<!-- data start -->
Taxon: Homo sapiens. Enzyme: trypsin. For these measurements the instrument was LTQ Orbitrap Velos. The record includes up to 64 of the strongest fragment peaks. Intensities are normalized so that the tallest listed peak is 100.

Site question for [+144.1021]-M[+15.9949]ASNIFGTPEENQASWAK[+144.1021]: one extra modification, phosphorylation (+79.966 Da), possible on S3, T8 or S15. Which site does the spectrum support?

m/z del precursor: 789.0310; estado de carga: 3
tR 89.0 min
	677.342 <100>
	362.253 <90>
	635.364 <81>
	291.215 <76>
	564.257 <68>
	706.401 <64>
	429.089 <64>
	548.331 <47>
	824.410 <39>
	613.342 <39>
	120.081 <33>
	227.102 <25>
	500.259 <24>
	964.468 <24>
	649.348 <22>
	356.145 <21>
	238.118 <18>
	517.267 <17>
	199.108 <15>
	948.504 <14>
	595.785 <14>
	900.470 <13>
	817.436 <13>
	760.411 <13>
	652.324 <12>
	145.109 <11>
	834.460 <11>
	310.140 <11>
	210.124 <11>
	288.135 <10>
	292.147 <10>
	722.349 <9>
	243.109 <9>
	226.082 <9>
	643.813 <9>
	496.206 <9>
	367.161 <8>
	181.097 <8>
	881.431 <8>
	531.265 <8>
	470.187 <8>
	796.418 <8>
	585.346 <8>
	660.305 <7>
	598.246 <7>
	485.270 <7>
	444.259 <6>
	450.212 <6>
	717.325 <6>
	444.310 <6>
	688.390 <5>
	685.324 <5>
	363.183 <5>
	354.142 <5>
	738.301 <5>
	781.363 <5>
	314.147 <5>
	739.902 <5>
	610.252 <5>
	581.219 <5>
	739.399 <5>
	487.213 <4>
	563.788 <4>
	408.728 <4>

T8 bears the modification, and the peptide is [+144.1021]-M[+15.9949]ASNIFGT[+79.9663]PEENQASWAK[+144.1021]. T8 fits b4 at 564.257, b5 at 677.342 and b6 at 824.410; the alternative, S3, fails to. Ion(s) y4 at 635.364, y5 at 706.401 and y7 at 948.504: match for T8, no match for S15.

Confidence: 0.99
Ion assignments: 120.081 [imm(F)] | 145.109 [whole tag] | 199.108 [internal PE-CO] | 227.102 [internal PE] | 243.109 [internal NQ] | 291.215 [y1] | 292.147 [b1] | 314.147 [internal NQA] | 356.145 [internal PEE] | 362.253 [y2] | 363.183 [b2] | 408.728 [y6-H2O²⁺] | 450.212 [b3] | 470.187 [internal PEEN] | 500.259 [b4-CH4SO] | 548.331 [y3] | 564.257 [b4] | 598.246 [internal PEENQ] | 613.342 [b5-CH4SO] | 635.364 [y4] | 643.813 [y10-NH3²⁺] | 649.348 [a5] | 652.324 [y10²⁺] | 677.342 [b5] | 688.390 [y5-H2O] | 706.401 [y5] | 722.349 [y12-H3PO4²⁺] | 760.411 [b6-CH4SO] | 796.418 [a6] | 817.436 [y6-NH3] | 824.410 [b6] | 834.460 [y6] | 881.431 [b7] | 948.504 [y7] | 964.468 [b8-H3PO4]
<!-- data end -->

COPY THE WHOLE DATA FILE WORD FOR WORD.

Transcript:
Taxon: Homo sapiens. Enzyme: trypsin. For these measurements the instrument was LTQ Orbitrap Velos. The record includes up to 64 of the strongest fragment peaks. Intensities are normalized so that the tallest listed peak is 100.

Site question for [+144.1021]-M[+15.9949]ASNIFGTPEENQASWAK[+144.1021]: one extra modification, phosphorylation (+79.966 Da), possible on S3, T8 or S15. Which site does the spectrum support?

m/z del precursor: 789.0310; estado de carga: 3
tR 89.0 min
	677.342 <100>
	362.253 <90>
	635.364 <81>
	291.215 <76>
	564.257 <68>
	706.401 <64>
	429.089 <64>
	548.331 <47>
	824.410 <39>
	613.342 <39>
	120.081 <33>
	227.102 <25>
	500.259 <24>
	964.468 <24>
	649.348 <22>
	356.145 <21>
	238.118 <18>
	517.267 <17>
	199.108 <15>
	948.504 <14>
	595.785 <14>
	900.470 <13>
	817.436 <13>
	760.411 <13>
	652.324 <12>
	145.109 <11>
	834.460 <11>
	310.140 <11>
	210.124 <11>
	288.135 <10>
	292.147 <10>
	722.349 <9>
	243.109 <9>
	226.082 <9>
	643.813 <9>
	496.206 <9>
	367.161 <8>
	181.097 <8>
	881.431 <8>
	531.265 <8>
	470.187 <8>
	796.418 <8>
	585.346 <8>
	660.305 <7>
	598.246 <7>
	485.270 <7>
	444.259 <6>
	450.212 <6>
	717.325 <6>
	444.310 <6>
	688.390 <5>
	685.324 <5>
	363.183 <5>
	354.142 <5>
	738.301 <5>
	781.363 <5>
	314.147 <5>
	739.902 <5>
	610.252 <5>
	581.219 <5>
	739.399 <5>
	487.213 <4>
	563.788 <4>
	408.728 <4>

T8 bears the modification, and the peptide is [+144.1021]-M[+15.9949]ASNIFGT[+79.9663]PEENQASWAK[+144.1021]. T8 fits b4 at 564.257, b5 at 677.342 and b6 at 824.410; the alternative, S3, fails to. Ion(s) y4 at 635.364, y5 at 706.401 and y7 at 948.504: match for T8, no match for S15.

Confidence: 0.99
Ion assignments: 120.081 [imm(F)] | 145.109 [whole tag] | 199.108 [internal PE-CO] | 227.102 [internal PE] | 243.109 [internal NQ] | 291.215 [y1] | 292.147 [b1] | 314.147 [internal NQA] | 356.145 [internal PEE] | 362.253 [y2] | 363.183 [b2] | 408.728 [y6-H2O²⁺] | 450.212 [b3] | 470.187 [internal PEEN] | 500.259 [b4-CH4SO] | 548.331 [y3] | 564.257 [b4] | 598.246 [internal PEENQ] | 613.342 [b5-CH4SO] | 635.364 [y4] | 643.813 [y10-NH3²⁺] | 649.348 [a5] | 652.324 [y10²⁺] | 677.342 [b5] | 688.390 [y5-H2O] | 706.401 [y5] | 722.349 [y12-H3PO4²⁺] | 760.411 [b6-CH4SO] | 796.418 [a6] | 817.436 [y6-NH3] | 824.410 [b6] | 834.460 [y6] | 881.431 [b7] | 948.504 [y7] | 964.468 [b8-H3PO4]